Patrick Durr Associates has experienced another busy and successful month culminating in four applications approved in one week via Swale Borough Council, Wealden District Council and Maidstone Borough Council.
One application at Swale Borough Council had been “called-in” to Planning Committee for deliberation due to local concerns. Following a well balanced debate and on site discussions, we were happy to secure an approval 9:6 in our favour.
In addition to this, we are pleased to report another successful agricultural building to dwelling conversion granted by Wealden District Council under permitted development rights. This has ultimately provided the client with three new dwellings at their former fruit farm and greatly changes the fortunes of the property.
This was Patrick Durr Associates’ 20th (out of 20) dwelling achieved under the permitted development provision!
Last week we were pleased to achieve a Certificate of Lawful Existing Use or Development (CLEUD) increasing the lawful use of a client’s garden by 48 per cent.
The client had purchased the property near Sittingbourne in 2006 however there was always uncertainty over a large area of garden adjoining their house.
Patrick Durr Associates sought to regularise the use of the land as domestic garden, however it was not as straightforward as others we have achieved. For this application we had to demonstrate evidence of the lawfulness through a number of techniques as no single option provided the satisfactory burden of proof. Consequently, we presented the following:
The continual use as garden land via a sworn statement by the owners (covering nine years) and a sworn statement by the retained gardener (covering 12 years).
Established via historical deeds that the land was in the same ownership and described as part of the garden before 1 July 1948 (the appointed day).
Presented via aerial photographs and the existing site layout that the land and dwelling is in the same planning unit as per caselaw precedent.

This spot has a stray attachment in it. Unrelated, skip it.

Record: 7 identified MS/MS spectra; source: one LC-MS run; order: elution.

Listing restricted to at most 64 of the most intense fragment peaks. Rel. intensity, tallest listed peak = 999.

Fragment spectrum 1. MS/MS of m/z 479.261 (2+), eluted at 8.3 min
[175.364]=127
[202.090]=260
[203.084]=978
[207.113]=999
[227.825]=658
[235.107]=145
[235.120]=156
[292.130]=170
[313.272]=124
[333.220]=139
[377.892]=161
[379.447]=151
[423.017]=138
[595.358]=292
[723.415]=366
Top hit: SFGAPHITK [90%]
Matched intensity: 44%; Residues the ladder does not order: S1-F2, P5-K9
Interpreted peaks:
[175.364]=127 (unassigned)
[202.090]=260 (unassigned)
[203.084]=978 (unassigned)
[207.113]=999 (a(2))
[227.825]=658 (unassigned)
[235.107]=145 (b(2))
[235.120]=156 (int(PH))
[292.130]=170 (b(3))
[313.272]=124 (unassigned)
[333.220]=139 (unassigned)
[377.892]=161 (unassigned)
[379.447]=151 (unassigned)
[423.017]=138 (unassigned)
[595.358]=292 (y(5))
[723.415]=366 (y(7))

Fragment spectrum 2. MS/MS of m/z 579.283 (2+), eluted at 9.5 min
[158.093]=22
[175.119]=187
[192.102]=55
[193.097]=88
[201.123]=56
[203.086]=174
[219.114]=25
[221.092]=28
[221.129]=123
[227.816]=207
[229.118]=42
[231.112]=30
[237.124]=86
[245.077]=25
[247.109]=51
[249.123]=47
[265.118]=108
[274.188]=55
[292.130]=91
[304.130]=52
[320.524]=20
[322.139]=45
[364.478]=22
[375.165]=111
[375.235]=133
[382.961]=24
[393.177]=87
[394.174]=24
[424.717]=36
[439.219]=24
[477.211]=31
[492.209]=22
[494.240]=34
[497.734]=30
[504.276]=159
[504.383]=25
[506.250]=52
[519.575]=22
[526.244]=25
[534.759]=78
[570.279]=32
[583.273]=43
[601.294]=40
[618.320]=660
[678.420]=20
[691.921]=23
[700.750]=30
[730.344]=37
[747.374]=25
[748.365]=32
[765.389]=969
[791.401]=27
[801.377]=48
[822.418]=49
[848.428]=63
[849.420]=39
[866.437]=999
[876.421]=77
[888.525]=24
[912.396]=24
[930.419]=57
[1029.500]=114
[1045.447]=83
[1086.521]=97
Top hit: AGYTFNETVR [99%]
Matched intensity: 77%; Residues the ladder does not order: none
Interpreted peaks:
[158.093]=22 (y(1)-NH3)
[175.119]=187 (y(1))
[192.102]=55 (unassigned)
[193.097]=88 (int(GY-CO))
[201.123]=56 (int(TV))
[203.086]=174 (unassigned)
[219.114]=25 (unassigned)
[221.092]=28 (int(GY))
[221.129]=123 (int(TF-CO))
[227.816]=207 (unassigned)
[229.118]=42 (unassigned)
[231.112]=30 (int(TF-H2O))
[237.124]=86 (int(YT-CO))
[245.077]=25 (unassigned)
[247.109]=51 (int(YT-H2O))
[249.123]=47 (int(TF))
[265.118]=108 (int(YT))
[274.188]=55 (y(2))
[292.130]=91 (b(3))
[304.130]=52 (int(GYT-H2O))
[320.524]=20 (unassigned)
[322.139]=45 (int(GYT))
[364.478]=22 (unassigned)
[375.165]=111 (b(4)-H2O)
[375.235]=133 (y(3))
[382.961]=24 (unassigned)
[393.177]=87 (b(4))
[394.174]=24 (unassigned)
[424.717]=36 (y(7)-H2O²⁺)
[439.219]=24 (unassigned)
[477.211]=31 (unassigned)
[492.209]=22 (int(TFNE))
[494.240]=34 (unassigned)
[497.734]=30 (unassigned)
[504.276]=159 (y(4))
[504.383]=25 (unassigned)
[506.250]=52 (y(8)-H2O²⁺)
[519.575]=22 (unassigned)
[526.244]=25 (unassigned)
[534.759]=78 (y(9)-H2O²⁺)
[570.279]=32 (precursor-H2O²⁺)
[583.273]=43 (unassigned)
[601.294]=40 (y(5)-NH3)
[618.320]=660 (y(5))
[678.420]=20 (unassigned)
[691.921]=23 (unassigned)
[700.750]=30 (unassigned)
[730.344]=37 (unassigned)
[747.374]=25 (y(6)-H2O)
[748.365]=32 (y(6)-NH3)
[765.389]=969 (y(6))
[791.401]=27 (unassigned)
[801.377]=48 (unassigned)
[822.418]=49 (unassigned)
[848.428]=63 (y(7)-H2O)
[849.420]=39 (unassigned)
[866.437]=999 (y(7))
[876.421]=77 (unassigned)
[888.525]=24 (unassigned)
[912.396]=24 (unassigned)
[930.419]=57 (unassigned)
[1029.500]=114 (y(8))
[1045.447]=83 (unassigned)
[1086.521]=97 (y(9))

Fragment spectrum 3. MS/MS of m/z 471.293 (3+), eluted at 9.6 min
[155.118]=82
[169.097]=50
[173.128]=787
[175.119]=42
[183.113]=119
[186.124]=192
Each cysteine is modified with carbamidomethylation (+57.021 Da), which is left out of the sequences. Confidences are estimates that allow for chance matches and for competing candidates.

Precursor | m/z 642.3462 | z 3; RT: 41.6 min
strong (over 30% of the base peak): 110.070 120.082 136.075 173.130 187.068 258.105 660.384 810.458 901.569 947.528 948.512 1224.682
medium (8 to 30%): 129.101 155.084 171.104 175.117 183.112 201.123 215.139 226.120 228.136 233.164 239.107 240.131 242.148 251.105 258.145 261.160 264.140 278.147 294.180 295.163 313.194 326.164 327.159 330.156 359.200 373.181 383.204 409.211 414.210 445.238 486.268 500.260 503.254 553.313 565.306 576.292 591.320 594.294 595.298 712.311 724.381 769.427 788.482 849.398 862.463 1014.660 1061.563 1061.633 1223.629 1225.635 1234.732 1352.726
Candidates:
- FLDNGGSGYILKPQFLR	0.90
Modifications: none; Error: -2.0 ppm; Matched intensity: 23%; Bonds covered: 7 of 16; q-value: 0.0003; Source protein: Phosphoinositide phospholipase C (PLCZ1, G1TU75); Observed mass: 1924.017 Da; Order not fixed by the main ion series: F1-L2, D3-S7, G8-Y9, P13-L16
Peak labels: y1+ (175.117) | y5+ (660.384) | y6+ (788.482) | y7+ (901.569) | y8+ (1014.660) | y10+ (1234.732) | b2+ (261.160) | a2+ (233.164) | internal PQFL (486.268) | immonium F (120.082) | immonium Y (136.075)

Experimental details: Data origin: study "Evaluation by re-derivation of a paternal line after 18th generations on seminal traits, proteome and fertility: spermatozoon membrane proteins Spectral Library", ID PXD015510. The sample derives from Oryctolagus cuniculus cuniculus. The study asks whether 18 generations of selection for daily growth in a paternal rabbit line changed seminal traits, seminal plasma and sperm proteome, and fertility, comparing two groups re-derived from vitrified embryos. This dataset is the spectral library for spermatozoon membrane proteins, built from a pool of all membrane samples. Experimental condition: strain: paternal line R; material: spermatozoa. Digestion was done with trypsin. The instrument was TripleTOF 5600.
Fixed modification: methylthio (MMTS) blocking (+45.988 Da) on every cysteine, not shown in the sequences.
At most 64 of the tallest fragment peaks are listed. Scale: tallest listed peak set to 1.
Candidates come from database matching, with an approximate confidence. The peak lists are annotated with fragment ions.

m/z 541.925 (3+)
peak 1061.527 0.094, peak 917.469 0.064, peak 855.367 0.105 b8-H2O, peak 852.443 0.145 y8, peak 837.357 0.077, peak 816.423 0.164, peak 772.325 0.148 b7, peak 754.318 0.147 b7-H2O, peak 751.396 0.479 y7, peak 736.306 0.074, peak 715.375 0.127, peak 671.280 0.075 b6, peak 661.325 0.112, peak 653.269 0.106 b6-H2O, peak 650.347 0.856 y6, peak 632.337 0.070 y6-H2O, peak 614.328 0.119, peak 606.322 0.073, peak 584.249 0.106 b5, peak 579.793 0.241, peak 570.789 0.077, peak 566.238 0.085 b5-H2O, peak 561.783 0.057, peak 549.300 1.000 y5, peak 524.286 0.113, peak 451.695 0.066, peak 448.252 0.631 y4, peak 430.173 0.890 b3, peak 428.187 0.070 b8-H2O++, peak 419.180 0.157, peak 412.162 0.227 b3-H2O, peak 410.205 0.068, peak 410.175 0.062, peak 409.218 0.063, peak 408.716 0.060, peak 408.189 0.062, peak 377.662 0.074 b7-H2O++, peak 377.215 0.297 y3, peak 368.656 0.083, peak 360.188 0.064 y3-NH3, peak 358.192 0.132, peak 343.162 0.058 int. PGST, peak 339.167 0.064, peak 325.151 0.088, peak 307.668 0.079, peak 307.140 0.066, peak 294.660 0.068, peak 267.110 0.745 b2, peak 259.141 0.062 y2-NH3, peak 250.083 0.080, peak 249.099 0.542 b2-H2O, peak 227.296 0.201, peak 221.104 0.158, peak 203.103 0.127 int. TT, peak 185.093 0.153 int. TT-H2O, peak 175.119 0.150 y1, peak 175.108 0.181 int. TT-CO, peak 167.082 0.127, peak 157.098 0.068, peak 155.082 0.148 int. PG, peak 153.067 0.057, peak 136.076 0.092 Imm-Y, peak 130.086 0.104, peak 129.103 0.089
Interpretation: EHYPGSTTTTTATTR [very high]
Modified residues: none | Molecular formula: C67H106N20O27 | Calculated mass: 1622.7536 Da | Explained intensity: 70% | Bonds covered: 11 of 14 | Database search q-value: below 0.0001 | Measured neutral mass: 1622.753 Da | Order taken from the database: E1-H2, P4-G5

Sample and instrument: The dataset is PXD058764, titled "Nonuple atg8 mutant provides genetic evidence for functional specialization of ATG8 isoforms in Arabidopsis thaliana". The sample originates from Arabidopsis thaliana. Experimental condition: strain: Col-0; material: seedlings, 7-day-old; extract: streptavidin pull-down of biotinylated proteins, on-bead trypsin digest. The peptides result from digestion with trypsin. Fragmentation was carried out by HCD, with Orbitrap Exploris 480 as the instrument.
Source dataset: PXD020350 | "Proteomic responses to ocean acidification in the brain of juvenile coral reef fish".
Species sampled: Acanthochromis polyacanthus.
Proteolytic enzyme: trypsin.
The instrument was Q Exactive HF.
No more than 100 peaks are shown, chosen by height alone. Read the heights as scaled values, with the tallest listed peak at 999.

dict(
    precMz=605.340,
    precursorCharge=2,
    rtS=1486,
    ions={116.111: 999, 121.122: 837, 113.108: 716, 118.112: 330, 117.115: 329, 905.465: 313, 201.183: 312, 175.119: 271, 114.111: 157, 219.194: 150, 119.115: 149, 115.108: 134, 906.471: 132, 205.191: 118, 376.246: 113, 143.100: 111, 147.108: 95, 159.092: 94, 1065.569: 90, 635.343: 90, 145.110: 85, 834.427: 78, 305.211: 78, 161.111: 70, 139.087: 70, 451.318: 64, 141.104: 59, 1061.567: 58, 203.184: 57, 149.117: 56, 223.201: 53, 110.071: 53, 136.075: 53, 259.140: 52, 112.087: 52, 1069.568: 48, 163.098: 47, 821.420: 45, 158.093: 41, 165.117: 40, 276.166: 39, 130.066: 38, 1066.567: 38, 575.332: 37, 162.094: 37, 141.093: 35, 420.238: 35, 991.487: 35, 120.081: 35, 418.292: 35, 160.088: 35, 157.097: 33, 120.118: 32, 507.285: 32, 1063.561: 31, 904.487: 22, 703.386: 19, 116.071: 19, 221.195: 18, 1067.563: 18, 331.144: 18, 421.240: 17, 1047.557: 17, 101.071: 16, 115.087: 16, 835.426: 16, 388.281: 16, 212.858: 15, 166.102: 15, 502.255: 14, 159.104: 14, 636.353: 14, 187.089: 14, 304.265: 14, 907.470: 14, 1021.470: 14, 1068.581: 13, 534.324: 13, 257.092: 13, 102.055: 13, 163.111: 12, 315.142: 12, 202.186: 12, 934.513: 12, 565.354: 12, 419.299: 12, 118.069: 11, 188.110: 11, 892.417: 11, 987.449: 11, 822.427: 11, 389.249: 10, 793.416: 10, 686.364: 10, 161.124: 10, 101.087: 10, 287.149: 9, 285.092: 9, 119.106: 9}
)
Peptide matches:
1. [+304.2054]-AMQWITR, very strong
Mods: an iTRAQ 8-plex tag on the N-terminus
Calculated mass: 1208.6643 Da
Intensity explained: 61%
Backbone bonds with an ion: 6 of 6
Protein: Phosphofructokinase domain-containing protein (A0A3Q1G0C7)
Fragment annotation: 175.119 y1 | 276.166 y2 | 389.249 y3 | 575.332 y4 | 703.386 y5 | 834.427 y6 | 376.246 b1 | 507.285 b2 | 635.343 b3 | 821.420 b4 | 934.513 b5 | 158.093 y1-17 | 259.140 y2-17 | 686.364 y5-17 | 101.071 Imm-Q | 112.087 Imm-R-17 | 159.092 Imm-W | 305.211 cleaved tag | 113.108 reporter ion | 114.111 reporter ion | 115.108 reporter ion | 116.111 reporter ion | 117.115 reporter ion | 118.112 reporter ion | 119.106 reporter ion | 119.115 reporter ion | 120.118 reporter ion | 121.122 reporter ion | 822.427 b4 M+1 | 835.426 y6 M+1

In summary, the Swale Borough Council agreed that our evidence overwhelmingly supported the lawful use of the land as garden. The client can now continue to use the land, erect garden outbuildings, construct a swimming pool or even site an ancillary caravan or office on the land without fear of planning enforcement. This was a well worth exercise for the client which will avoid solicitor pain when selling the property and opens the door to a plethora of potential uses.
Patrick Durr Associates has successfully secured planning permission just outside Cranbrook for the conversion of a building into a detached, three-bedroomed dwelling with carport and a small block of stables.
The application site was a former horticultural building set within approximately 3 acres. The site had a long chequered history of planning refusals and enforcement notices. Within the last four years planning permission had been refused for residential use on site five times.
When the applicant came to us, the site was the subject of a residential use planning enforcement notice which had been appealed. The site had also recently been refused residential planning permission again in November 2014.
Working closely with Tunbridge Wells Borough Council, we were able to find a way around the issues and were able to propose a scheme which was appropriate for the site and surrounding area.
The key to this success was the Pre-Application engagement with Tunbridge Wells Borough Council and the Council’s willingness to work with us in finding a suitable solution. The 2012 National Planning Policy Framework encourages this level of Pre-Application discussion and advises Councils to try to find ways forward where possible, instead of simply scrutinising an application.
In summary, this was a truly excellent result for the applicant who otherwise was in a very complicated position.
Patrick Durr Associates are pleased to announce another Prior Approval application granted under Class Q Permitted Development.